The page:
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WYDOT approves $9.7M for deer underpasses, antelope overpasses
Antelope run across a highway in Sublette County in this April 2007 file photo. The Wyoming Department of Transportation plans to build two highway overpasses in the county to help the animals and motorists at a key antelope migration point. (Mark Gocke/Star-Tribune correspondent)

GREEN RIVER -- The Conservation Fund has secured a large easement with a longtime working ranch family that will protect one of the last bottlenecks along an ancient pronghorn migration route in western Wyoming.

The conservation easement aims to protect the northernmost 2,400 acres of Carney Ranch, located at the head of the Upper Green River Valley in Sublette County.

The acreage includes a portion of the longest land migration route for pronghorn antelope in the Western Hemisphere, officials involved in the deal said.

Biologists say pronghorn can travel up to 160 miles during the annual migration.

The property straddles one of three bottlenecks on the antelope migration route, which includes public and private lands.

The bottlenecks are places where the sagebrush steppe is pinched by topography, vegetation or development. Short sight distances and obstructions might serve as a roadblock to the sometimes skittish antelope that rely on keen eyesight and blazing speed to elude predators.

The easement will prevent future development of the acreage and ensure its sound management in the future, said Luke Lynch, Wyoming state director for The Conservation Fund.

The ranch lies along the meandering 200-mile path that hundreds of antelope use every spring and fall to move between their summer habitat in the Grand Teton National Park in northwest Wyoming and their winter rangelands in the Green River Basin to the south.

The migration corridors have been restricted in recent years by subdivision development, highways and county roads, oil and gas development, and new fence construction.

The Conservation Fund purchased the easement from the Carney family, which will continue to own the land and operate it as a working ranch as it has since 1963.

Financial details of the easement were not released.

"This project protects the pronghorn and a working cattle ranch -- two icons of the American West," Lynch said.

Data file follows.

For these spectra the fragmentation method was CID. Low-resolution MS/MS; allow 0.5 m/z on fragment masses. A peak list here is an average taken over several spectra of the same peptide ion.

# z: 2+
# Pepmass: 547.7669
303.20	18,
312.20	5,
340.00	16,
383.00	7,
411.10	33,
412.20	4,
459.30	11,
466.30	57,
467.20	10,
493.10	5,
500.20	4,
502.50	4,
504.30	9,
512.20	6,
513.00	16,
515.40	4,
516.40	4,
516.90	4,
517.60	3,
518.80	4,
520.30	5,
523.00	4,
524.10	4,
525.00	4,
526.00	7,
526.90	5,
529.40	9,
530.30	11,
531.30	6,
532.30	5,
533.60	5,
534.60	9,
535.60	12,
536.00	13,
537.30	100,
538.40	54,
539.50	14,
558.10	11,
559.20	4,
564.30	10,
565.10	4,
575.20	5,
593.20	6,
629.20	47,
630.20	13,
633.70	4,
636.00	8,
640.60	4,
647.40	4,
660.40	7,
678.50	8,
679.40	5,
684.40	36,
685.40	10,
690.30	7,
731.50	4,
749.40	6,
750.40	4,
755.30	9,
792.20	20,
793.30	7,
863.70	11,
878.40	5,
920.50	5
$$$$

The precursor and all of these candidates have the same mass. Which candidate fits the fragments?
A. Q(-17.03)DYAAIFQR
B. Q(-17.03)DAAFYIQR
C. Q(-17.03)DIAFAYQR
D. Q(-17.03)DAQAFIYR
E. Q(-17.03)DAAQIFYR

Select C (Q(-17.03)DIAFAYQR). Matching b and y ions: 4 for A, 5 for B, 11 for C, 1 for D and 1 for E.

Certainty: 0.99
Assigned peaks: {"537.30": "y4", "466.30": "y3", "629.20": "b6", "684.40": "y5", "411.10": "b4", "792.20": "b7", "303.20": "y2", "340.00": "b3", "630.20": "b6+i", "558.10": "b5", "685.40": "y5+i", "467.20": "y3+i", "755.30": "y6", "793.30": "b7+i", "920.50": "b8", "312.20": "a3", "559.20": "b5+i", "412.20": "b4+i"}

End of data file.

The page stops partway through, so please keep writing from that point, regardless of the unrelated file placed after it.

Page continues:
The easement includes some of the highest quality habitat and open space in the greater Yellowstone ecosystem, he said.

"The Carney family made a significant donation to make this possible ... we applaud the three generations of family members for their major commitment to conservation," said Lynch. "This is a huge deal for conservation."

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Carney Ranch Co. President John Carney, a former Teton County commissioner, said the protection of the ranch lands was the lifelong dream of his father, Otis Carney.

"This easement achieves one of the long-term goals that my father had when they first fell in love with this valley in 1963," John said. "He would be very pleased with the outcome."

Protecting the Carney Ranch has been a priority for the Wyoming Game and Fish Department, in part because it provides habitat for some 75 species identified by the agency of having the greatest conservation need.

The easement contains more than three miles of frontage on the Green River and lies adjacent to the Bridger-Teton National Forest.

Game and Fish Director Steve Ferrell said the mitigation project will conserve and enhance habitat for sagebrush-dependent species potentially affected by natural gas development in the nearby Jonah Field.

Lynch said The Conservation Fund purchased the acreage using funding from the Acres for America program, a partnership established between Walmart Stores, Inc. and the National Fish and Wildlife Foundation.

The Jonah Interagency Office, Wyoming Landscape Conservation Initiative, the Wyoming Wildlife and Natural Resources Trust and the Nature Conservancy provided additional funding for the project.

Contact southwest Wyoming bureau reporter Jeff Gearino at 307-875-5359 or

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